A Successful Formula, Down to the T-Bone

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A Successful Formula, Down to the T-Bone
NY Times
12/10/06
A Successful Formula, Down to the T-Bone
By DAVID CORCORAN
AMONG the artifacts to be found on a tour of Roots Steakhouse in Summit is a set of posters from the
original Roots, an upscale clothing store that occupied the building for many years. One poster shows a
Theodore Roosevelt look-alike in a “one-button cutaway frock for corpulent men.” That image should put
you in the right frame of mind for a meal at Roots, a four-month-old restaurant that is a perfect fit for its
prosperous hometown.
Roots is the first steakhouse in the thriving empire called Harvest Restaurants, founded a decade ago by
Chip Grabowski and Bob Moore of Summit. (Their first venture was the Trap Rock Restaurant and Brewery in
Berkeley Heights; more recent, equally popular outposts include Huntley Taverne in Summit and 3 West in
Basking Ridge.) Harvest’s well-honed formula for success is in full force at Roots.
It begins with the designer, Morris Nathanson, who has a talent for opulent gents’-club settings. It continues
with the executive chef, Bruce Johnson, who cooks in a stylish, crowd-pleasing New American idiom. It
includes an expertly choreographed cast of servers. And at this new restaurant, it adds steak. What’s not to
like?
A few inconsistencies in the kitchen, perhaps a result of Roots’s tender age, keep it from a higher rating.
But if you have an evening (and about $100 a person) to invest, you are unlikely to go home disappointed.
Let’s get those inconsistencies out of the way, so we can bask in the flattering glow of Roots’s bronze
hanging lamps and the welcoming shadow of its capacious, mahogany-beamed bar.
An appetizer called Kobe sliders, a special on both our visits, deserves a swift retirement. A slider is a White
Castle-style mini-burger — a thin patty of bland ground beef on a blander white-flour bun. No problem if
you’re paying a dollar, dredging the thing in ketchup and wolfing it down in your car; preposterous if you’re
paying $19.95 for three and trying to divine the ineffable Kobe-ness of the meat. When it’s a quarter-inch
thick and grilled medium-well, who can tell what kind of beef it is?
And two seafood entrees didn’t come close to the promise of the surroundings. Halibut was seriously
over-salted, and grilled rare ahi tuna with mixed greens and mango salsa was ordinary in every way.
Seafood appetizers, however, were on the money, especially an herbed lobster stew and a plate of crunchy
fried oysters. Salads like the red and golden beets, and the mozzarella with grape tomatoes and basil pesto,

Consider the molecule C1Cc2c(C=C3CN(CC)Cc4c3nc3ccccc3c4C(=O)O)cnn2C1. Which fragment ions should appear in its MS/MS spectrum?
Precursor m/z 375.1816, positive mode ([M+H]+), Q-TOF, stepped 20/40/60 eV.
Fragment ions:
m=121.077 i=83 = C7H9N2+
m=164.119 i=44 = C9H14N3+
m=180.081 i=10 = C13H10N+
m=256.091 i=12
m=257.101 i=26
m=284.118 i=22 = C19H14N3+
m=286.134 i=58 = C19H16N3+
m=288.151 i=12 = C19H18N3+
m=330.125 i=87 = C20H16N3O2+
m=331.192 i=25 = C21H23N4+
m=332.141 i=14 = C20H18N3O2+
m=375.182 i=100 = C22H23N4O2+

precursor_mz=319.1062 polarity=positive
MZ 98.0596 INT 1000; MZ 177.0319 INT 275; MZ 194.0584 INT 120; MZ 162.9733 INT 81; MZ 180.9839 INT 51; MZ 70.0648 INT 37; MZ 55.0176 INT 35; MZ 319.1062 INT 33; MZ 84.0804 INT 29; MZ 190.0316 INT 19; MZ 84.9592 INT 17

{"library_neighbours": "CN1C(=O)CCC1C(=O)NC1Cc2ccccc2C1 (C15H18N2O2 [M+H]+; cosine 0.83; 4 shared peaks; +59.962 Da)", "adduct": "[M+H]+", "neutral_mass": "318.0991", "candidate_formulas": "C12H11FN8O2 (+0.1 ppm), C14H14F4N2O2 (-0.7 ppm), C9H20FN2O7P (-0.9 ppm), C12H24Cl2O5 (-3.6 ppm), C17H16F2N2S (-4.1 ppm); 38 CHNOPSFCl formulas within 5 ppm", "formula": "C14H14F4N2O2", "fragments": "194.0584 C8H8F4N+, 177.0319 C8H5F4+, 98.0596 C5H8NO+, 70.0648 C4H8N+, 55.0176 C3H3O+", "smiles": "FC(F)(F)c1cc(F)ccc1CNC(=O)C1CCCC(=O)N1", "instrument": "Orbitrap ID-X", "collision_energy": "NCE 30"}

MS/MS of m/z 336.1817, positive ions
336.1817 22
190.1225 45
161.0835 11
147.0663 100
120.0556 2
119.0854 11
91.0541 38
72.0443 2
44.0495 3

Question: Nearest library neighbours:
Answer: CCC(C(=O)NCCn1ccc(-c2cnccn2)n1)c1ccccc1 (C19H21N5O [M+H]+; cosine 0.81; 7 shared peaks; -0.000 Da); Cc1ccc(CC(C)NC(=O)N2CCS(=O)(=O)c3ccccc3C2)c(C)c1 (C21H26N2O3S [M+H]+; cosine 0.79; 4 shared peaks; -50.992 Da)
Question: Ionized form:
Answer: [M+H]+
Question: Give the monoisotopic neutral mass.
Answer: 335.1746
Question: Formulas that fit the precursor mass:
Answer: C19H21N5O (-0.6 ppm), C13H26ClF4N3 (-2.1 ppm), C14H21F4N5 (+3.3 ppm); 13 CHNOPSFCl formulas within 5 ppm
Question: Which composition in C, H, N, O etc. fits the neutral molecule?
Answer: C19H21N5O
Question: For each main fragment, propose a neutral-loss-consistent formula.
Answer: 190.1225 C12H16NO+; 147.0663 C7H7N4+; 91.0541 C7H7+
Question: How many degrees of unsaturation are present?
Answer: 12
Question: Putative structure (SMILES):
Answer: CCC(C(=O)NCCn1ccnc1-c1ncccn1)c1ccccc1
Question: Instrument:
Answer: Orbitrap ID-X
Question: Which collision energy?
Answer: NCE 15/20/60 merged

were executed with panache.
But you didn’t really come here for salad and seafood, did you? Mr. Johnson modestly says he is still learning
to cook steak, but I’d say he has earned his doctorate. He gets superb cuts of beef from the supplier J. Vrola
and grills them under an 1800-degree broiler to produce crackling, brown-black hunks of New York strip
and T-bone and filet. They yield under your knife to expose voluptuous red interiors flowing with savory
juices.
Be sure to enlist a compatriot to share the 40-ounce prime porterhouse for two. It comes to your table
carved, in a stunning, theatrical production: a towering bloody bone surrounded by thick red slices of strip
steak and filet. My fellow carnivore and I polished off the entire platter.
This being a steakhouse, the meats come unadorned, and you’ll want to opt for a couple of sides —
especially the browned and buttery spaetzle; the fine, crisp French fries, or the obligatory creamed spinach.
(Spinach with garlic was oddly short on flavor, and onion rings were a grave disappointment, doughy and
undercooked.)
Desserts are beautifully turned out, from an apple crisp with wondrous maple-ginger-snap ice cream
to a porterhouse-size slab of carrot cake. One member of our group asked for an after-dinner drink, the
sumptuous Inniskillin ice wine from Canada; our server brought us four glasses, on the house. It was the
openhanded gesture of an establishment that may be in its infancy but already knows just what it’s doing.
>> Roots Steakhouse <<
401 Springfield Avenue, Summit (908) 273-0027 www.rootssteakhouse.com
THE SPACE A lovingly renovated former bank and clothing store with 95 seats (and 16 at the bar).
Wheelchair accessible.
THE CROWD Casual but well-heeled couples and foursomes. THE STAFF Cordial and attentive.
THE BAR A gorgeous, spacious construction of mirrors, mahogany and high-end bottles.
The wine list is long, well balanced and fairly priced.
THE BILL Lunch entrees, $10.95 to $19.95. Dinner entrees, $26.95 to $40. All major credit cards.
WHAT WE LIKE Mozzarella salad, beet salad, lobster stew, crispy oysters; all steaks; apple crisp,
carrot cake, ice creams and sorbets.
IF YOU GO Open daily. Lunch: Monday to Saturday, 11:30 a.m. to 2:30 p.m. Dinner: Monday to Thursday,
5:30 to 10 p.m.; Friday and Saturday, 5 to 11 p.m.; Sunday, 4 to 9 p.m. Reservations recommended
(necessary on Friday and Saturday). On-street parking can be hard to find; try the municipal lots
on side streets.